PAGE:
Golf Course Review of Minchinhampton Old Golf Club

Minchinhampton Golf Club

Minchinhampton Old Golf Course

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Quick Summary: A rustic, old-school golf course with lots of space

Our 5 Star Rating: 3.5

Those familiar with other Gloucestershire oddities; Cleeve Cloud and Painswick, will have a sense of familiarity when they arrive at the charming and bunkerless Minchinhampton Old golf course.

Located at more than 500-feet above sea level, close to Stroud, golfers are greeted with that same motley common-land turf, iron-age fortifications, a big sense of spaciousness and lots of interesting ground undulations in proximity to the greens.

Golf has been played on The Common here since 1889 and although the course has seen some changes over the decades, mainly due to health and safety reasons because of the proximity to several roads, the essence of Minchinhampton has remained.

It’s fair to say I probably didn’t see the best of the course at the end of a very wet March and in all honesty the terribly muddy ground conditions, after some torrential morning rain, should perhaps have closed the course.

Selected as a stop-off on the way to the linksland of Devon I had high hopes that we would discover a well-draining, fast running, sandy parcel of land where the ground game would dominate but sadly that was not the case. That said, most other courses in the area would undoubtedly have been submerged under water with no chance of play at all.

Anyway, we took our chances, headed out and enjoyed the roaming layout immensely. We stayed dry but inevitably our trousers didn’t see the evening out.

From my visit I suspect the golfing proposition is much different come the summer months and is when this pleasingly simple course will excel. And it should be noted that the putting greens remained firm and ran nicely considering the time of year.

The openness of this rustic property is wonderful and I really love golf courses where this is the case. There is little chance of losing a ball here and most of the fun comes when approaching the greens. Several mounds, humps, bumps and hollows protect the greens in a similar manner to other bunker-free courses and this can ensure some awkward chips and recovery shots.

From many of the tees there is a feeling of disorientation; it is hard to see where the hole goes with very little definition, especially in the early season before the grass really starts to grow. It is that wide and flat it is sometimes difficult to pick and commit to a line.

Playing from the competition tees the round opens with two par-fives that run in opposite directions. The first requires a shaped approach to a semi-sunken green whilst the next, back up the hill (and into the wind when we played), is a bit more of a slog but boasts a nicely contoured green.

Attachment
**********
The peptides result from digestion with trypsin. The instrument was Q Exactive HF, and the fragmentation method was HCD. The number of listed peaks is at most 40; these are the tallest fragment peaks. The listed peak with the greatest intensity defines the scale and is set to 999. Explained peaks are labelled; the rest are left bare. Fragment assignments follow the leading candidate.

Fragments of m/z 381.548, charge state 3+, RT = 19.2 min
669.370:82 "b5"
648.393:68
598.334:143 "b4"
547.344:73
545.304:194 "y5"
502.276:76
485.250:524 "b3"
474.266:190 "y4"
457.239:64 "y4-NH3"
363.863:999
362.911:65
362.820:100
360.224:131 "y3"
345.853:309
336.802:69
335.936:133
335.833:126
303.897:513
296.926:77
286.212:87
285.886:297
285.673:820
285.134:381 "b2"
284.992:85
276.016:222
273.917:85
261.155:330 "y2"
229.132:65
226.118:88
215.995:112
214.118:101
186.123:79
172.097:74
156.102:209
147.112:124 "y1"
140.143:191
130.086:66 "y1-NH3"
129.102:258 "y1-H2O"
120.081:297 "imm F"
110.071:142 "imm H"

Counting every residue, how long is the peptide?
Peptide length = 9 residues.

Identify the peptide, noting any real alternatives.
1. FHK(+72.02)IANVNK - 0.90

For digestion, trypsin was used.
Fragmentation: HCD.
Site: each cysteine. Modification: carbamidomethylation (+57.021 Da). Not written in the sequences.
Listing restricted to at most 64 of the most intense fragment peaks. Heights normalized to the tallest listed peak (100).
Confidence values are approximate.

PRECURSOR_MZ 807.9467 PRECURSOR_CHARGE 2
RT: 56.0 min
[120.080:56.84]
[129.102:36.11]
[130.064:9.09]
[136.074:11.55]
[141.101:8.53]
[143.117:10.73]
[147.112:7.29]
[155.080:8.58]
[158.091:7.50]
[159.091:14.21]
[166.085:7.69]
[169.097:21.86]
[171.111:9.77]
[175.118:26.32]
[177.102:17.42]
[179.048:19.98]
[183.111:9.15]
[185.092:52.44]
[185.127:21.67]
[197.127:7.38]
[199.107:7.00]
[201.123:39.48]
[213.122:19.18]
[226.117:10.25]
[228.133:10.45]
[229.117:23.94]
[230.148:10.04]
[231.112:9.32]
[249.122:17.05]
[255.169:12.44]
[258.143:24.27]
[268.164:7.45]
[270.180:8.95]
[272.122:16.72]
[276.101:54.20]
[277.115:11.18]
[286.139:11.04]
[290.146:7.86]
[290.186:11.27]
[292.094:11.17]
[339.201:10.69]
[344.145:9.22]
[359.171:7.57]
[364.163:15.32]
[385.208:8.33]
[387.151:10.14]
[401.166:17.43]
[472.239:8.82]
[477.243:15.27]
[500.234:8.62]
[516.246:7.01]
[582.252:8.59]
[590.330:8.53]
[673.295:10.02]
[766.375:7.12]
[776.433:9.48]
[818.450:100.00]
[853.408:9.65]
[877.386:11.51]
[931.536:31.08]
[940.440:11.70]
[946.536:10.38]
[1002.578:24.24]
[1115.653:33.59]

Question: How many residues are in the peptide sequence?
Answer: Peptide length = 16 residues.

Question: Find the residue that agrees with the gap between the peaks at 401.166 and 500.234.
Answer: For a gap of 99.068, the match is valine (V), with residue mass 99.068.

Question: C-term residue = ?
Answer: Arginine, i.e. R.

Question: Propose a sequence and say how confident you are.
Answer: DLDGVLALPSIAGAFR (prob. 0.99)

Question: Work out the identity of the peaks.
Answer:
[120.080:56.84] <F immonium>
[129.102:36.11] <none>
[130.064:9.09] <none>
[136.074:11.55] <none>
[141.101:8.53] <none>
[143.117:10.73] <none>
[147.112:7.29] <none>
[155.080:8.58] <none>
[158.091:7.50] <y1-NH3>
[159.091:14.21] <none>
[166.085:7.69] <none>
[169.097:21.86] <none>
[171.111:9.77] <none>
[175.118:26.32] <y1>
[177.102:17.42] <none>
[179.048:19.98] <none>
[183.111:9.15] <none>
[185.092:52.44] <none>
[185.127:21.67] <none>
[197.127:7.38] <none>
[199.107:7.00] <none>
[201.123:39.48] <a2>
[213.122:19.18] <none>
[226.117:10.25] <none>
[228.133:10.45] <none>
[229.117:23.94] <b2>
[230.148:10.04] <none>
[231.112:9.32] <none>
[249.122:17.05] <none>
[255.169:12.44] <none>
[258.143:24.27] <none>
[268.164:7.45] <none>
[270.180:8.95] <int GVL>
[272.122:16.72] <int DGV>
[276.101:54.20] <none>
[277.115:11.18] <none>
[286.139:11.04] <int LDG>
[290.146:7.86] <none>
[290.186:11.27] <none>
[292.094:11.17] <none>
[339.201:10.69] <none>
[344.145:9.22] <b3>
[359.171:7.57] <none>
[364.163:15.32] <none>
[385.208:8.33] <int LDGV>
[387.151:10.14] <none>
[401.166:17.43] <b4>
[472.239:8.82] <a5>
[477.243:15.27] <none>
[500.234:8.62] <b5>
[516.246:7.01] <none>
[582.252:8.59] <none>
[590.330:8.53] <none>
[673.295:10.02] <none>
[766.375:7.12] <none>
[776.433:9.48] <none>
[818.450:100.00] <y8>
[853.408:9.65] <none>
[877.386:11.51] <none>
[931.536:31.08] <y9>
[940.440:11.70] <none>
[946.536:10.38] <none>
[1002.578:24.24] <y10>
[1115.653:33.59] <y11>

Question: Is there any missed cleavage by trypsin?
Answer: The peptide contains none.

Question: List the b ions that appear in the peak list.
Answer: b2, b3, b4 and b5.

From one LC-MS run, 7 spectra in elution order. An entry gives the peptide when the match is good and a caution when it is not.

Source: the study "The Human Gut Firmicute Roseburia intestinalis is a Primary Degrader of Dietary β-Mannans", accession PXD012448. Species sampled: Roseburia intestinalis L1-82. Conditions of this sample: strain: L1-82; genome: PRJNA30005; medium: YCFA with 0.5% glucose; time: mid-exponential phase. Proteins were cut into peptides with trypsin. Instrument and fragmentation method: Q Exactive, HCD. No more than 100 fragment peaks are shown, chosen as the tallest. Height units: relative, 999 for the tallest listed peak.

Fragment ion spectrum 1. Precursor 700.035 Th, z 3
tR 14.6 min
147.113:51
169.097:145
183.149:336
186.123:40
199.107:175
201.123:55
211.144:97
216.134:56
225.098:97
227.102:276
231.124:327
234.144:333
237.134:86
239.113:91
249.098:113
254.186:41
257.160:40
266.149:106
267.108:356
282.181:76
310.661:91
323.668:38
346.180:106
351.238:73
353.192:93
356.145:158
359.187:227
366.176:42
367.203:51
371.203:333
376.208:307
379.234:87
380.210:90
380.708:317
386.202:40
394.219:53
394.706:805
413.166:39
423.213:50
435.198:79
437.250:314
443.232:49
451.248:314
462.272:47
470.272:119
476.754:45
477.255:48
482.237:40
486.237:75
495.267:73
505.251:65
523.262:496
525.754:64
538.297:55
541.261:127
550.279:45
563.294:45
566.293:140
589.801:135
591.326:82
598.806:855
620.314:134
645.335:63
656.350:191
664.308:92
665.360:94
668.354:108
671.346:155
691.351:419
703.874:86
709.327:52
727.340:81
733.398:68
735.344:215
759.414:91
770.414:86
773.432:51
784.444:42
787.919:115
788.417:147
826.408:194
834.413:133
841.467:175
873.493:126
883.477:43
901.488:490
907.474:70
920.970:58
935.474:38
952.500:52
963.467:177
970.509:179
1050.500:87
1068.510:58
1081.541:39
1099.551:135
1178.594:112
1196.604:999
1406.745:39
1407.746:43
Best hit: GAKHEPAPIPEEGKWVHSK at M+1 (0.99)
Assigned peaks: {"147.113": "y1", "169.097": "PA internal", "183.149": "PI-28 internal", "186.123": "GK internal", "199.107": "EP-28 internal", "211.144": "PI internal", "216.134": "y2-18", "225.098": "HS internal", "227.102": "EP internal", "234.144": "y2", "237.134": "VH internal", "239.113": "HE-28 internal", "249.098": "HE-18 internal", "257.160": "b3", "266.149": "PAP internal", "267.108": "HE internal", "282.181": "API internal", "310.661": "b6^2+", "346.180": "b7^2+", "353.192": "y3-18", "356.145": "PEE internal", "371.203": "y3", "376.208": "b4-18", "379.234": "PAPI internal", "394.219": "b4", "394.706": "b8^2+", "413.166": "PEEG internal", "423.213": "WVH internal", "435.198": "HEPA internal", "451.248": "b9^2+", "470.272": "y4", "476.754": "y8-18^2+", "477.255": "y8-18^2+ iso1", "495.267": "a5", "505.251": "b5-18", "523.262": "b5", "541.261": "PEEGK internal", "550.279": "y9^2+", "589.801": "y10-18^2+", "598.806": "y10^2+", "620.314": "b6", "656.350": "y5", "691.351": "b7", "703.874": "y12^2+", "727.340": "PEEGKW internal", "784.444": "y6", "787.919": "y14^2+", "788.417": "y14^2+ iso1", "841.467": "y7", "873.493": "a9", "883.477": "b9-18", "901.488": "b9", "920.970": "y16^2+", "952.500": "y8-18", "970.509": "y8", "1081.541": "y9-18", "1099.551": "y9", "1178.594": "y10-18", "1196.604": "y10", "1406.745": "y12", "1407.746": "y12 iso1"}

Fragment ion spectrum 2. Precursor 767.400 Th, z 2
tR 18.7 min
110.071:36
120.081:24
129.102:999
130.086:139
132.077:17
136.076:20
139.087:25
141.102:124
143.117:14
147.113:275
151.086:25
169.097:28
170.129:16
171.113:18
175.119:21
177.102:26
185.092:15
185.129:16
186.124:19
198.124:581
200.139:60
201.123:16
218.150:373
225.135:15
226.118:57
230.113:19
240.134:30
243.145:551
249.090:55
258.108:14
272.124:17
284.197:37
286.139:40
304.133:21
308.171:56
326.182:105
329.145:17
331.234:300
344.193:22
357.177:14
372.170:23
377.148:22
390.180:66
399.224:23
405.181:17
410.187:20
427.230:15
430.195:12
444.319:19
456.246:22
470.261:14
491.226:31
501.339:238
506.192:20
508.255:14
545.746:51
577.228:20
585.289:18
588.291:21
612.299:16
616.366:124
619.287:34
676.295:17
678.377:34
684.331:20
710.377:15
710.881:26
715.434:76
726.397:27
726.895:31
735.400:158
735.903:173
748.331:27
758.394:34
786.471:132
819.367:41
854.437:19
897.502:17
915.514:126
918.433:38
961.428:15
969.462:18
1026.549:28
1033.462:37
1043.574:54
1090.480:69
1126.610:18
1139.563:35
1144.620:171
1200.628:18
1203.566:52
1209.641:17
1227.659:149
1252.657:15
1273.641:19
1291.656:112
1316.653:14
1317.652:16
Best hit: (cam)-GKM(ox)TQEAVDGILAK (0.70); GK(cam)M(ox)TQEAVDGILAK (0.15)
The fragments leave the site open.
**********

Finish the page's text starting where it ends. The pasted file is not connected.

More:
Following three rather run of the mill holes the pace quickens at the sixth and seventh. Again, both two-shotters but with much more strategy and planning required. The ninth is also a very good par-four as the course begins to move through the gears.

The set of short holes are particularly good at Minchinhampton. The 16th is arguably the best hole on the entire expansive property; played over a hollow to a green tilted against you it sits into the land so sympathetically. The eighth is also a strong one-shotter whilst the delicate tenth has a superb three-tiered green and is angled slightly from the direction of play.

Indeed many of the putting surfaces are offset to the fairway and in dryer conditions I’m sure there would have been much more strategy in approaching from the correct angle.

Onto the inward nine and the 11th is the most memorable hole due to its sunken green and its location close to a busy junction where several country lanes converge; it asks for a running appraoch but this wasn't really possible when I was there. The 13th is also a hole likely to stick in the mind due to a blind approach over a dry ditch and maybe the 17th too which is a cunning short-par four where missing on the wrong side could lead to all kinds of trouble when the course is bouncy.

Despite the mud I enjoyed the course and I'm sure I would be even more positive about it if the course had played hard and fast. There is certainly a special character to Minchinhampton Old and it’s a place I would be keen to return to in the summer.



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